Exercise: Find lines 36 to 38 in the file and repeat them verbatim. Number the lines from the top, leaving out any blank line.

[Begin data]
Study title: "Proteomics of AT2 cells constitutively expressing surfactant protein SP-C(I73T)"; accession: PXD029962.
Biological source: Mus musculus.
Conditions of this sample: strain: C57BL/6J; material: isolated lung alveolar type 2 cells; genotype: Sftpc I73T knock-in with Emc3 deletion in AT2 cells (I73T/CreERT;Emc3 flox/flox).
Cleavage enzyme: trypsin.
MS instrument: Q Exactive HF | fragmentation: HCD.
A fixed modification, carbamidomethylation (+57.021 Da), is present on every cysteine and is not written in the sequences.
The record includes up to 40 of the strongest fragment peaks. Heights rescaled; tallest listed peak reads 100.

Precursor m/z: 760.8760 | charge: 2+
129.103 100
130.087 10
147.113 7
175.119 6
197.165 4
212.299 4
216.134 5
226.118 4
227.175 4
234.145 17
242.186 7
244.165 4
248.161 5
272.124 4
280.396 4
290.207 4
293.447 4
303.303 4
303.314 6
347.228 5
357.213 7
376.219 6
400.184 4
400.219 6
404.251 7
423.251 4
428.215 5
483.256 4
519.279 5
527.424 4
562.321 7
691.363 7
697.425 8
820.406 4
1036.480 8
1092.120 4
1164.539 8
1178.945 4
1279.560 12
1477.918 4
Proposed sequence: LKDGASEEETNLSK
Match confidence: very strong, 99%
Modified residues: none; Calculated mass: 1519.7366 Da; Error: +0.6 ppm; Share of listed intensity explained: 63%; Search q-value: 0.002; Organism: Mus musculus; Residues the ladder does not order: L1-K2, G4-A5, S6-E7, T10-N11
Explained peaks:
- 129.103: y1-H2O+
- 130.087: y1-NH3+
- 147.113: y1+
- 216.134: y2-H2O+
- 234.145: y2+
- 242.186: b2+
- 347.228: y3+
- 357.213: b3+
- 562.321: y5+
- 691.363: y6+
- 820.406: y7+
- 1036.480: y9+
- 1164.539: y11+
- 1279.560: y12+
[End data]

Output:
483.256 4
519.279 5
527.424 4